Most of what Bill Gates said to me over the course of two interviews found its way into the cover profile of him I wrote for the most recent issue of Forbes. But one set of ideas didn't really make it: his unique and thoughtful perspective on the pharmaceuticals industry.
Few outsiders have had as clear a view of the drug business as Gates. Over the past decade, Gates has relied on giants like Merck, Pfizer, and Sanofi-Aventis to provide the vaccines that are a lynchpin of his charitable work. He's had a long-standing collaboration with GlaxoSmithKline over a malaria vaccine. The Bill & Melinda Gates Foundation recruited its last research head, Tachi Yamada, from Glaxo, where he had headed drug R&D. During his tenure, Yamada helped the Gates Foundation develop a meningitis vaccine from scratch to help people in parts of Africa. Yamada's replacement, Trevor Mundel, hails from Novartis, where he ran clinical trials – a sign that some industry insiders say means that the Gates Foundation may be heading even further into the development of new vaccines and drugs.
After a conversation with Gates, one wonders if the drug industry has hurt itself by focusing too much on $100,000 cancer drugs and blockbuster pills that can be sold to millions, and not enough on products that are far more cost-effective. And then, of course, there's the fact that the entire $600 billion pharmaceutical industry has spent the past decade in a research drought, getting comparatively few new medicines to market.
"Fortunately, our vaccine discovery rate has been better than the recent drug discovery rate of pharma," Gates said. "And, you know, pharma doing well is important for the world, so hopefully their discovery rate will go up."
Ten or fifteen years ago, nobody in the drug business would have held up vaccines as profit centers. That was the age of Pfizer's Viagra having the fastest drug launch in history, of the even bigger cholesterol-lowering medicine Lipitor becoming the best-selling drug in history and forcing Pfizer's $116 billion buyout of partner Warner-Lambert, ushering in a new age of megamergers that experts believe may have squelched innovation in drug company labs.
Says Gates: "If you 15 years ago had said, 'How important are vaccines to these various businesses?' They would have said, "You know, our drug businesses are going to do so well. And vaccines are so tough, particularly because of liability issues.'"
But vaccines, Gates argues, "actually have more impact on health than all the new drugs." And the pharmaceutical businesses didn't do as well as expected. For Pfizer, for instance, a big bet on a Lipitor follow-up went down in flames when the drug turned out to increase, not decrease, the death rate. But now Pfizer is betting big on a vaccine, called Prevnar, against the pneumococcus bacteria. After Lipitor loses patent protection, Prevnar may well be the company's top seller.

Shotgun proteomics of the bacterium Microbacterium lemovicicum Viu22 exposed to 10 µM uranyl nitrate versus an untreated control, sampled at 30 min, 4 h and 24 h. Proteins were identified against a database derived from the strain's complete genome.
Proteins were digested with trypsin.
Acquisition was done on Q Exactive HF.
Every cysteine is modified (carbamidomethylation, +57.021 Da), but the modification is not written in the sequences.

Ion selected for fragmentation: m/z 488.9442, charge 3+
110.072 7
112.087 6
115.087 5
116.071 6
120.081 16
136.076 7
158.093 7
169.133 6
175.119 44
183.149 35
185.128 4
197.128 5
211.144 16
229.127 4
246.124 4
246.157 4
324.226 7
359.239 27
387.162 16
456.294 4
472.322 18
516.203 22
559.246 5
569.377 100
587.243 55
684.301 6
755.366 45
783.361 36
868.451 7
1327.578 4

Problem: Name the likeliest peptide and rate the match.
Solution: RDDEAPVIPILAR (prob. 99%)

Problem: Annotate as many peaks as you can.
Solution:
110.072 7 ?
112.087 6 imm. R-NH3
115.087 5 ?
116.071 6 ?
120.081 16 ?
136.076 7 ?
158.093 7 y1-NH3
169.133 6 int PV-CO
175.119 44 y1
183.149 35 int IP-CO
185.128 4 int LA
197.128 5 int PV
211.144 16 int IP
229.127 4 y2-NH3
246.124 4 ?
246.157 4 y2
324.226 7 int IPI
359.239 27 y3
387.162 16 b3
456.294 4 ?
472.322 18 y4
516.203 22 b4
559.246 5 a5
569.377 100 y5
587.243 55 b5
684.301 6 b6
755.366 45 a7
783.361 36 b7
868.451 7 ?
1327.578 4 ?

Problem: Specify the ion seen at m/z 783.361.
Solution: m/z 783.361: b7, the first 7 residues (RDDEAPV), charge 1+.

Gates thinks it is "ironic" that vaccines have done so well, along with AIDS drugs that have been a boon to companies like Gilead, one of the biggest biotechnology companies, and Merck, while heartburn medicines, cholesterol drugs, and antidepressants have failed to pay off.
When it comes to cancer drugs like Avastin and Erbitux, some of the biggest sales successes of the past decade, Gates seems unimpressed. "There's always this divergence between what's financially attractive and what has dramatic profit and the number of life years that you really save." Take for instance, Novartis' Gleevec, the crown jewel of targeted cancer drugs that can put chronic myelogenous leukemia and gastrointestinal stromal tumors into remission. "Do the math on that versus, says, preventing Parkinson's or preventing Alzheimer's. It's in a different universe."
The good news, to Gates' mind, is that right now people are making money in the vaccine business. That means that more research is getting funded, and more innovation is happening.
"The rich world companies do more," he says, "and that means the Chinese and Indian companies see that and they do more. You know, so it's a pretty good virtuous cycle right now in terms of focus on vaccines. "
Part of the drug industry's problem, though, is that the process of inventing new drugs and vaccines has gotten more complex. Forty years ago, Leo Sternbach, a Roche scientist, could invent whole swaths of anti-anxiety drugs, and Merck vaccine researcher Maurice Hilleman, one of Gates' heroes, could develop the bulk of the vaccines still given to children today. "It's like the breadth of software I got to do at Microsoft," says Gates. "Things become more specialized and, you know, and more complex. So the idea that one guy does, like, ten different vaccines, including multiple iterations of them. And the combinations of them. He was on a roll. He got Merck into that. He figured out how it worked. He had the guts to go and try things."
The sad reality: as innovation piles on innovation, doing something new and different only gets harder.